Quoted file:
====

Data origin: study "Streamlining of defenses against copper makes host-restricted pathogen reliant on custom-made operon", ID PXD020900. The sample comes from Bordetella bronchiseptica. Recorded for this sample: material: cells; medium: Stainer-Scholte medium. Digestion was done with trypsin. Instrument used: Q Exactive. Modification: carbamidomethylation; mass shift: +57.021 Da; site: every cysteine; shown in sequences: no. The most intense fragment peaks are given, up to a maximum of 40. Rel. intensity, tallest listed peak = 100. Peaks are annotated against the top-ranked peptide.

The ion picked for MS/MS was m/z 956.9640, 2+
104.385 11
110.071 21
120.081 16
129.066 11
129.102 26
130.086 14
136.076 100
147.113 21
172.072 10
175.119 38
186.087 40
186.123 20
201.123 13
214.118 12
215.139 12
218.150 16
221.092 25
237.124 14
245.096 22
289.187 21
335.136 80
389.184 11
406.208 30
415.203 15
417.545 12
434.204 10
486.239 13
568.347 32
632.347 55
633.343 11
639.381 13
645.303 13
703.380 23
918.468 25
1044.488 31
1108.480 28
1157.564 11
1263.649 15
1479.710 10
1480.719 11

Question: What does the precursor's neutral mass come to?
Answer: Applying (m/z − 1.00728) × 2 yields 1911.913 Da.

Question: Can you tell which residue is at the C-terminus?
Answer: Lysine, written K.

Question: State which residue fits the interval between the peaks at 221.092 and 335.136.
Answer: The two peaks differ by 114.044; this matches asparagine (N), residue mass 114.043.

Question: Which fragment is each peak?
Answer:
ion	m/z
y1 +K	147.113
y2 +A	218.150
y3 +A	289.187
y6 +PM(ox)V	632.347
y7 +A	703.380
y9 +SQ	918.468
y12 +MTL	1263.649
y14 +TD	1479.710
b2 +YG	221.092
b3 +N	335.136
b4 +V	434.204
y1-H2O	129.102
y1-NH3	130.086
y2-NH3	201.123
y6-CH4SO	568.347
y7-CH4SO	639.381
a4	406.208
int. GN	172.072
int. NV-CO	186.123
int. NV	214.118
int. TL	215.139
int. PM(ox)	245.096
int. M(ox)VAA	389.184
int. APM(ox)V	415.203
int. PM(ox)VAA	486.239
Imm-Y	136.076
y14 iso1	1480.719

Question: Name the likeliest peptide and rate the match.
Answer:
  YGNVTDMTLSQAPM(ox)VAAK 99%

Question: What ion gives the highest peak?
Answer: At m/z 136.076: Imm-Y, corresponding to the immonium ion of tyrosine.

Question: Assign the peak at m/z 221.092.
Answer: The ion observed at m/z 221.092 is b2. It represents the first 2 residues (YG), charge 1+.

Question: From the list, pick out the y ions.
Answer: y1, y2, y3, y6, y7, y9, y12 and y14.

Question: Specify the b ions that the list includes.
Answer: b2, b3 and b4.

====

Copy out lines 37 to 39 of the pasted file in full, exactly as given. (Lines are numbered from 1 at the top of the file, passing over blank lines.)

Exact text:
1044.488 31
1108.480 28
1157.564 11